Anole Done In By a Black Widow

This sad photo comes to us courtesy of arachnologist extraordinaire Sarah Crews, who snapped the unfortunate little lizard (or fortunate spider, depending on your perspective) in Parque del Este in the Dominican Republic. The offending spider is a member of the genus Lactrodectus, the black widows. What a way to go.

Such spider on anole predation is far from unknown. I myself have observed a baby anole dangling in a spider web in a limestone pothole in the Bahamas, and there are a smattering of reports in the literature, including an A. carolinensis taken by a wolf spider, an A. chrysolepis ensnared by a whip spider, and an A. limifrons overpowered by a jumping spider (photo below). Indeed, I vaguely recall a fine example of scientific entrepreneurship, when a spider guy and a lizard guy teamed up to produce two papers from one such observation, publishing in a herp journal a paper with the theme “anole eaten by spider” and an arachnological journal entry with the tag line “spider eats anole.” Now, that’s maximizing research output! Alas, I could not put my finger on the publications. Anyone remember those?

Photo by Harry Greene, from Lizards in an Evolutionary Tree.

About Jonathan Losos

Professor and Curator of Herpetology at the Museum of Comparative Zoology at Harvard University. I've spent my entire professional career studying anoles and have discovered that the more I learn about anoles, the more I realize I don't know.

6 thoughts on “Anole Done In By a Black Widow

  1. Sarah Crews adds: “The picture of your “jumping spider” is a member of the Ctenidae – huge fuzzy things often pictured eating herps (frogs mostly). And I have observed Selenopids being eaten by anoles numerous times…after chasing the very fast spiders around a tree for 15 minutes, only to lose it in the mouth of an anole…infuriating. This one is chewing:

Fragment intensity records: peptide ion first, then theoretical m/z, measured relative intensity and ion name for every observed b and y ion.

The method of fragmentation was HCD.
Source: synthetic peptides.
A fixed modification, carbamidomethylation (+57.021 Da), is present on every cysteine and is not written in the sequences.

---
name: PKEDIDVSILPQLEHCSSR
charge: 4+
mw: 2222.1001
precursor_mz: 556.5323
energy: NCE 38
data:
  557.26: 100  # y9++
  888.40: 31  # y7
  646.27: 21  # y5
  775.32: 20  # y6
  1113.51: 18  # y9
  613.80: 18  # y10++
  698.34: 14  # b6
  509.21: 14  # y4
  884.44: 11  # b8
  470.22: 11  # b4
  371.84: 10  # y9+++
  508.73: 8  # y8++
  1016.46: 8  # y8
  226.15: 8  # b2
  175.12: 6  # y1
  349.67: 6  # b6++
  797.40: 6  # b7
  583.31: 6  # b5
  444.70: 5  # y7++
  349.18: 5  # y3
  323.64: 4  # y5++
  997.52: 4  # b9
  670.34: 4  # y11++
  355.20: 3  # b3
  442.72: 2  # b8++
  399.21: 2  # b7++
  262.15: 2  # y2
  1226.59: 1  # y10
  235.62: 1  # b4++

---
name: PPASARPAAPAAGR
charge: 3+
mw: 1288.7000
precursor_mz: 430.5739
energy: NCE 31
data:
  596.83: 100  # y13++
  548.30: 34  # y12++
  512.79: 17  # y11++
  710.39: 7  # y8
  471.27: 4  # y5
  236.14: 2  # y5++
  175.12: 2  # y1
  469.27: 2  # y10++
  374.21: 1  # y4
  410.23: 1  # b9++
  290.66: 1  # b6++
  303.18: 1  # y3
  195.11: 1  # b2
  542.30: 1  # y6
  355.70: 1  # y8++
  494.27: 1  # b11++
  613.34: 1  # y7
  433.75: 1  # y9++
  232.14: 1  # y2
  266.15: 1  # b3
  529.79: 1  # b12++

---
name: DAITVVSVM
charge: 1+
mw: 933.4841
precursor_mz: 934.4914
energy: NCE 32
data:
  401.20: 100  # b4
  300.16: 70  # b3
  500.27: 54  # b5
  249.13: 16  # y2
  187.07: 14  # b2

2. To follow up on Sarah Crew’s input (via Jonathan Losos): the ctenid spider pictured in Dr. Greene’s photo belongs to the genus Cupiennius – appearing to be C. getazi.

    Cupiennius spiders are nocturnal sit-and-wait predators; typically, they will leave their daytime refugia soon after sunset and establish themselves in head-down ambush positions on the trunks of trees and shrubs, waiting to nab anything climbing towards them. Naturally, as anoles are asleep by the time these spiders are active, it is unlikely that an anole would be caught climbing by one of these spiders unless it had been disturbed and had fled from its sleeping perch. I think it is highly likely that that is what occurred in the instance captured by Dr. Greene, in view of the fact that the anole is clearly freshly captured. All the same, anoles must certainly cross paths with these large and formidable spiders in the normal scheme of things and once detected their chances of escape would be poor.

    A caveat concerning images of predation: although photos of predation fairly met are occasionally captured, and I personally have no reservations concerning the validity of those shown here, an alarming number of nature photographers are in the habit of feeding one animal to another in the interest of capturing the most lurid imagery. Several well-known photogs operate this way and one famous Nat Geo contributor does it so often that I am amazed it has largely escaped comment. Beware the stage-managed example of invertebrate consuming vertebrate!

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